A new series here on BTSC as we continue to trudge through the long season in anticipation of a shot at defending in 2009. The premise? A look at the significant positions on each team in the AFC North. Let's start with arguably the most important one of them all - the QBs.
Depth Chart - Ben Roethlisberger, Dennis Dixon.
Byron Leftwich or Charlie Batch could be added soon enough.
Analysis - No need to rehash what the Steelers have in their franchise QB Ben Roethlisberger. Nobody would point to him as the prototypical example of how to play the position efficiently and consistently, but there's one thing he sure does with regularity - win, and in particular, in the clutch. Big Ben has I believe 26 come from behind victories at the tender age of 25 years old, the most in the league since he was drafted in 2004. Ben has two Super Bowls already and has a great shot at going down as one of the all-time legends of the game at his position if he can win a few more while minimizing some of his mistakes. The interesting thing to keep an eye on with Ben over the coming years is whether or not he'll be able to sustain the same level of big-moment magic as he potentially adjusts towards a style of play that minimizes his exposure to the battering he presently takes holding on to the ball while trying to make things happen for his offense.
Career Record: 51-20
2008 Stats:281-469 (59.9%), 3301 yards, 17 TDs, 15 INTs, 80.1 QB Rating
Career Stats: 1189-1905 (62.2%), 14,974 yards, 101 TDs, 69 INTs, 89.4 QB Rating
Depth Chart: Carson Palmer, J.T. O'Sullivan, Jordan Palmer
Analysis: Carson Palmer claims to be fully healed from the ligament damange he had in his throwing elbow, an injury that kept him out of 12 of his team's 16 games last year. If the Bengals are going to build upon some decent defensive improvements and vault back to relative relevance, they'll have to do so with Palmer at the controls. Behind him there's not much there. Out is Harvard product Ryan Fitzpatrick, but in his place rests J.T. O'Sullivan, a dude who couldn't keep a job over Shaun Hill in San Francisco.
Career Record: 32-33
2008 Stats: 75-129 (58.1%), 731 yards, 3 TDs, 4 INTs, 69.0 QB Rating
Career Stats: 1380-2165 (63.7%), 15,630 yards, 107 TDs, 67 INTs, 88.9 QB Rating
Depth Chart: Joe Flacco, Troy Smith
Analysis: First, let me start by saying that I love that the Ravens just keep two QBs on the 53-man depth chart. It's one of the many reasons that they're a fairly complete football team most years on defense, special teams and offense, 2008 included. Moving on, another hat tip to rookie Joe Flacco for his fine rookie performance. Leading one's team to the AFC title game is nothing to sneeze at. It should be said that as is often the case with traditional media, the 'narrative' surrounding Flacco didn't quite align perfectly with his actualy performance. He was good, no doubt. But if you listened to AFC commentators on CBS each week, one might get the impression that they were watching the second coming of Joe Montana right before their eyes. Hold the phone. Flacco was very good for a rookie, particularly one that played his college ball at a no-name football program like Deleware. However, Flacco hardly carried his Ravens team during year one. Not that there's anything wrong with that of course. But it should be noted that like Big Ben, Flacco struggled when he was asked to sling it frequently. In games in which he had 30+ attempts, the Ravens were 0-3 and Flacco had just 2 TDs to 5 INTs. It's fairly obvious that he's going to have somewhere between a just fine and fantastic NFL career - far better and more fleshed out than say a J.P Lohsman and perhaps even a Derek Anderson. But it's far too early to annoint him the steady and game-influencing type quarterback that's going to consistently deliver in big moments for the Ravens in future years. I'm extremely excited to see what the former Blue Hen has in store for an encore after a most impressive rookie campaign.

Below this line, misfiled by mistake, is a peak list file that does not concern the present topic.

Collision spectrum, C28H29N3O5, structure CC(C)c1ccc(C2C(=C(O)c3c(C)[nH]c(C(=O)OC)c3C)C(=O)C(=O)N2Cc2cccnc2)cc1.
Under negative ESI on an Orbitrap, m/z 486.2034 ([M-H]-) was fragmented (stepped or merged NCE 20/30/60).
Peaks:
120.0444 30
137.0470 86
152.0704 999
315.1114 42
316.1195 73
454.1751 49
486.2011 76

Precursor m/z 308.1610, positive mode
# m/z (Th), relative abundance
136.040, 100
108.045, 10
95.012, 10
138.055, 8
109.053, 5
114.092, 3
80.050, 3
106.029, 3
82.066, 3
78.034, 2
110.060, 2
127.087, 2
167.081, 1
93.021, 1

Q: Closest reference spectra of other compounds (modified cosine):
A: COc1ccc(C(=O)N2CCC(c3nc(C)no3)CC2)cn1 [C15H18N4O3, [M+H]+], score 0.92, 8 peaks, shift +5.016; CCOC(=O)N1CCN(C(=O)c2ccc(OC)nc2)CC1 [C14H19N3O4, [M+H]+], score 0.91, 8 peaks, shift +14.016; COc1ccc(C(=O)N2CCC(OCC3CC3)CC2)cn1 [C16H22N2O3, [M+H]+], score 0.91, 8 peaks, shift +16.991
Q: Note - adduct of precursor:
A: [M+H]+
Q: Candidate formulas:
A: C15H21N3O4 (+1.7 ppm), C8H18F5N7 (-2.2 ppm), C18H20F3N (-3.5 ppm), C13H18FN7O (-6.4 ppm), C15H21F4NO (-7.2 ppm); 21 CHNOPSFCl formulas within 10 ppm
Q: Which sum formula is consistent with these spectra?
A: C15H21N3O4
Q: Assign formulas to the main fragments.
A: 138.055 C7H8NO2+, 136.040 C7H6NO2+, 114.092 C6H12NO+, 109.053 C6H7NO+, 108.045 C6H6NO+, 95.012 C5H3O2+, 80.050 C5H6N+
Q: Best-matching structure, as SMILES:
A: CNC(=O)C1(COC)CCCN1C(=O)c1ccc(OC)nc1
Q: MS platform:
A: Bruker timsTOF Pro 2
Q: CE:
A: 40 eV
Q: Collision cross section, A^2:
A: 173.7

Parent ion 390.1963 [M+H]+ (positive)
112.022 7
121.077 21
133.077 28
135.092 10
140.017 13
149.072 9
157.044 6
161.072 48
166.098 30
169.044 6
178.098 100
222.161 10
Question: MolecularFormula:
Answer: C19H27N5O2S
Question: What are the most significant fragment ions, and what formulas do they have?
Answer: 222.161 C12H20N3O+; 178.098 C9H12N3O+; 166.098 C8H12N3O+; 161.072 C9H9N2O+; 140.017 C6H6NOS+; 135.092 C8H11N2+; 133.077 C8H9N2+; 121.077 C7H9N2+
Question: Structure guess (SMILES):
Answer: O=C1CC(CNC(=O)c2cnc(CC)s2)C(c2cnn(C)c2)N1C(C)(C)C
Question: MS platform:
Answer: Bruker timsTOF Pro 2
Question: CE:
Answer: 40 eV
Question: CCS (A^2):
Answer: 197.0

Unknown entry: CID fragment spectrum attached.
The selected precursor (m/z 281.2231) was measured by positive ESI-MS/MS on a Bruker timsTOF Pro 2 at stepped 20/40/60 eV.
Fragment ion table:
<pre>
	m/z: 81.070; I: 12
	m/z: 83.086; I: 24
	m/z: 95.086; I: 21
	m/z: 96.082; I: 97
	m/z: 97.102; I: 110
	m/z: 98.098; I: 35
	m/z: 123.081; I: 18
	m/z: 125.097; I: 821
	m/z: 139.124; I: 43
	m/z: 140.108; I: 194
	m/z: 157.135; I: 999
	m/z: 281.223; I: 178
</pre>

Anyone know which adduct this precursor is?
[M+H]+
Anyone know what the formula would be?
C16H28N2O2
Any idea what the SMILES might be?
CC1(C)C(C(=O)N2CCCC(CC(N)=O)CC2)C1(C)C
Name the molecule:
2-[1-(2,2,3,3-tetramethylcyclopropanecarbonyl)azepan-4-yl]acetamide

Career Record: 11-5
2008 Stats: 257-428 (60.0%), 2971 yards, 14 TDs, 12 INTs, 80.3 QB Rating
Career Stats: Same. Rookie in 2008.
Depth Chart: Brady Quinn, Derek Anderson, Richard Bartel
Analysis: Who does new coach Eric Mangini go with when the 2009 kicks off? Will it be the much scrutinized Brady Quinn, who showed a few flashes when he finally got his chance in 2008 before getting injured? Or will it be Derek Anderson, who followed up his break-out year in 2007 with a major clunker in 2008? Anderson and Quinn are both expected to be fully healthy and ready for training camp this summer. Anderson's dealing with a knee injury that shut down his season, while Quinn is recovering from a broken pinky. It's of course nice to have options at a position as vital as the QB spot, but neither candidate can really be thought of as a sure bet to perform consistently after winning the job this summer. When I wrote about the Browns last offseason, I thought it was a distinct possibility that former head coach Romeo Crennel's decision making for the long-term would be compromised by the thin ice his job was on. Turns out injuries forced his hand by mid-season but anyway, being that it's Mangini's first year, he should have a little leeway to make a decision and stick with it through some potential adjustment mishaps, be it with Anderson or with Quiinn at the helm. Then again, it is Eric Mangini, who I've seen bungle multiple games with absolutely mind blowing game management and decision making. And it's of course the National Football League, the ultimate what have you done for me lately league where there's really no such thing as building for the future. Another very interesting story line to keep an eye on in 2009 in the AFC North that could end up any number of ways.